PREVIEW: ‘They want to be great’ — Lakota East prepping for first season under Kitna


LIBERTY TWP. — Jon Kitna took a couple of snaps in the shotgun during a recent Lakota East High School football practice. He ran a quick pitch to a running back, and then he followed that up with a completed pass over the middle to a wide receiver. 

He later jumped on the offensive line to do some blocking. 

After those plays were over, the Thunderhawks turned to their new head coach and listened. 

The preseason leading up to the 2023 regular season had begun in Liberty Township. 

“They’re fantastic. I love these kids,” Kitna said. “They come from a place where they’re driven. They want to be great. They don’t mind being coached hard.  

“We’re going to tell them the truth. But they’ve done a great job. We’ve gotten bigger and faster and stronger in the weight room this offseason, and that was the focus. We’re working hard in the weight room, but now we’re moving into the phase where we’re teaching ball. They’re learning a lot of it.”

The Thunderhawks are learning a fresh style of football than what they’ve been used to since Kitna was hired to lead the program in February after long-time coach Rick Haynes stepped down.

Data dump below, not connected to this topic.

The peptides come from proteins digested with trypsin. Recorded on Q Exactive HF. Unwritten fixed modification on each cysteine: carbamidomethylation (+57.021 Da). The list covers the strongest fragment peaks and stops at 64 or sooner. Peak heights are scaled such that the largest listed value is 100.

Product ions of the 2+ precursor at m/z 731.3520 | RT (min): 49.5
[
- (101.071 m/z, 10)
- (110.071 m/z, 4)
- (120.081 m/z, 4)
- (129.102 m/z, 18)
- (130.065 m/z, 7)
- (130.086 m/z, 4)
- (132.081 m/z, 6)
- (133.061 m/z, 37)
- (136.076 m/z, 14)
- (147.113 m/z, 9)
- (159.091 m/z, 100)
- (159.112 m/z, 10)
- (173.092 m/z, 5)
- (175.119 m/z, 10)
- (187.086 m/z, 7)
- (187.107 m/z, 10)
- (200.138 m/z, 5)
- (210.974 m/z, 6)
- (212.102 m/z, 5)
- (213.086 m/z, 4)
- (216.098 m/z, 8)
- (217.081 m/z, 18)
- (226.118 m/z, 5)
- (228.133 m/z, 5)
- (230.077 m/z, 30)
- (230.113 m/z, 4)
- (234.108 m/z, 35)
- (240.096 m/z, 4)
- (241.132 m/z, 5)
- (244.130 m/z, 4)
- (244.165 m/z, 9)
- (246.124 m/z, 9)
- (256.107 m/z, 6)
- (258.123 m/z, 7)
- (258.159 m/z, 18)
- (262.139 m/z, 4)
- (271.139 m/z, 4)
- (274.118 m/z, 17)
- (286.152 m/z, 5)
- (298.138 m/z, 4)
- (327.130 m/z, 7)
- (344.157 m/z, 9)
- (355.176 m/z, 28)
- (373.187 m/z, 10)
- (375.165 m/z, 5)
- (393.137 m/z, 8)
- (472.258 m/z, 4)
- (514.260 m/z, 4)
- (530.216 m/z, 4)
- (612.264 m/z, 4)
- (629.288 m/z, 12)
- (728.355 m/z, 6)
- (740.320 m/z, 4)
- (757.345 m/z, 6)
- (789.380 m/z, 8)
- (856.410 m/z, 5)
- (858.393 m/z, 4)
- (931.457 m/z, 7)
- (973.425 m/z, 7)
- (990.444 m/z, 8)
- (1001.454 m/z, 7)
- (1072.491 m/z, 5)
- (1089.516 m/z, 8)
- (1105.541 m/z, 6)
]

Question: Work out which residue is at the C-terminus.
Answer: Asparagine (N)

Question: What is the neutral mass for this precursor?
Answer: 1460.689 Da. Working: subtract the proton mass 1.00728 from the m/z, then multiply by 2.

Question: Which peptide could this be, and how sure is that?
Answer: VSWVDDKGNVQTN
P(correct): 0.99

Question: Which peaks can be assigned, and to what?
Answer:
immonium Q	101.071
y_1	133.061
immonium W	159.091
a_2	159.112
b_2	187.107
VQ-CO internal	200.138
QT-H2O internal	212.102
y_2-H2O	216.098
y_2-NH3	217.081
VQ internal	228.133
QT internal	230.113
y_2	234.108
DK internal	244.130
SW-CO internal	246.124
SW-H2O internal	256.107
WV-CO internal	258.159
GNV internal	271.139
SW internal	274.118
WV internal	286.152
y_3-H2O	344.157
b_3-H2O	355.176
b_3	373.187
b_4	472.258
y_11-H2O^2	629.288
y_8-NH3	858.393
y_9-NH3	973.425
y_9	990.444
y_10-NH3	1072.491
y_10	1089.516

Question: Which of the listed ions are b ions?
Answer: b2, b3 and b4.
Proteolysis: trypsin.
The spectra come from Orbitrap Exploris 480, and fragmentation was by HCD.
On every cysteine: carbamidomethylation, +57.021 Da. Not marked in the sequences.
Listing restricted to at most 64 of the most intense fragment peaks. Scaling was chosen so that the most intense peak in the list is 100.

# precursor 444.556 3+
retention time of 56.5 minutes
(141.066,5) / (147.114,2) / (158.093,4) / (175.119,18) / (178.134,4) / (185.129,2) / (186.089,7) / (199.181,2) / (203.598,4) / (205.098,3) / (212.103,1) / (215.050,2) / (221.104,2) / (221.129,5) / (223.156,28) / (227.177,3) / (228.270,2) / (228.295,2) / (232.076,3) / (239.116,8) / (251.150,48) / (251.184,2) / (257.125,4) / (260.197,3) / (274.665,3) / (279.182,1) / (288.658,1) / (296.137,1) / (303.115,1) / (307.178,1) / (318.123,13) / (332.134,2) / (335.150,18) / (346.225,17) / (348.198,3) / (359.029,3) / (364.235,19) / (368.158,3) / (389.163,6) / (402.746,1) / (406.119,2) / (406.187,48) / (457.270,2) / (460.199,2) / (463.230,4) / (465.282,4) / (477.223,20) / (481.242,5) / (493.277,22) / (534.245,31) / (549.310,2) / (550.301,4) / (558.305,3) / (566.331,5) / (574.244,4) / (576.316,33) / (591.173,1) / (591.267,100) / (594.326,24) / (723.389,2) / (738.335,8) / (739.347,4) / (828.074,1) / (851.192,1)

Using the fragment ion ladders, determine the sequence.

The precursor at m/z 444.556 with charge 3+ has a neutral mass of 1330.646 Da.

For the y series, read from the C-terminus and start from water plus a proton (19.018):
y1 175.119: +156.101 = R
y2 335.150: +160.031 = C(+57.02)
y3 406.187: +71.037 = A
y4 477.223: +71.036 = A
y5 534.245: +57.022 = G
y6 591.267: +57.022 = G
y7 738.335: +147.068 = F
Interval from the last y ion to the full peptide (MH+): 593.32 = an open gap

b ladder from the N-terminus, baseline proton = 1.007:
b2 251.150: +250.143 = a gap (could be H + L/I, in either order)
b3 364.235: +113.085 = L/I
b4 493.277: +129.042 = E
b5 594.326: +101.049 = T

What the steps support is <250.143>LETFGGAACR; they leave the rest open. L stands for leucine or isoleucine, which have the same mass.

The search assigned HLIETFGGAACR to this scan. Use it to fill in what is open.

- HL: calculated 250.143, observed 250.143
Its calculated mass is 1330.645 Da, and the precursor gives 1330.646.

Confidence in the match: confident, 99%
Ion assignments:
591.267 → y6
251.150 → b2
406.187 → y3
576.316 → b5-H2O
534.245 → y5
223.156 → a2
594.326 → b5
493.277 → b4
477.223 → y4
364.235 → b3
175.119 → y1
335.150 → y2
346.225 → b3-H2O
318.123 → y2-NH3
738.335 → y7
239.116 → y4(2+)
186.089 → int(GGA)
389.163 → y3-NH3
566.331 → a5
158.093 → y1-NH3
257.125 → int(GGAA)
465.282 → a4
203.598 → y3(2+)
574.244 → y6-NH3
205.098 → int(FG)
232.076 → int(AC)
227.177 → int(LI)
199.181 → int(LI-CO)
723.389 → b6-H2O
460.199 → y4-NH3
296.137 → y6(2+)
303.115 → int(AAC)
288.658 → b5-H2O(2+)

Since then, the vibe has changed.

“We’re looking like a completely different team,” senior tight end Derek Jackson said following a practice last week.

East went 70-65 in the 13 seasons under Haynes, and the Thunderhawks’ best finish within the Greater Miami Conference was a runner-up 9-3 record in 2014.

Lakota East finished 3-7 this past fall and missed out on making the playoffs.

“We’re going to do football at a really high level,” Kitna said back in February. “I think the kids should be excited to be here.”


Jon Kitna’s youngest son, JT Kitna — a standout quarterback who will be a junior this year — announced his verbal commitment to the University of Houston on Tuesday.

JT Kitna is expected to provide a boost in Lakota East’s offensive scheme. JT Kitna transferred from Burleson (Texas) where he threw for 2,600 yards, ran for 405 yards and had 26 passing touchdowns and seven rushing scores as a sophomore.

“He likes football,” Jon Kitna said of his son. “We’re pretty excited about what we’ve got the opportunity to do.”

When asked earlier this year what fans will see when he hits the field, JT Kitna said, “I’ll toss the ball around and use my legs to hurt the defense. You’ll see excitement.”

Lakota East will likely utilize a pro-style offense that will best fit his players, Jon Kitna said.

Kitna noted that he knew the Thunderhawks were married to the triple option under Haynes, but said he isn’t quite as knowledgeable about it.

“There are a lot of coaching philosophies out there,” Kitna said. “If I don’t know it, I don’t think I should teach it. I’m going to do what I feel we will do well and what I can teach.

“I’ve been asked a lot about that,” Kitna added of Lakota East’s potential offensive scheme. “I’ve run everything that you can think of from the pro-style stuff. That’s what I spent most of my life doing. And by that, we’re going to do what suits the young men in this program.”

There’s no middle ground to it, either, according to Kitna.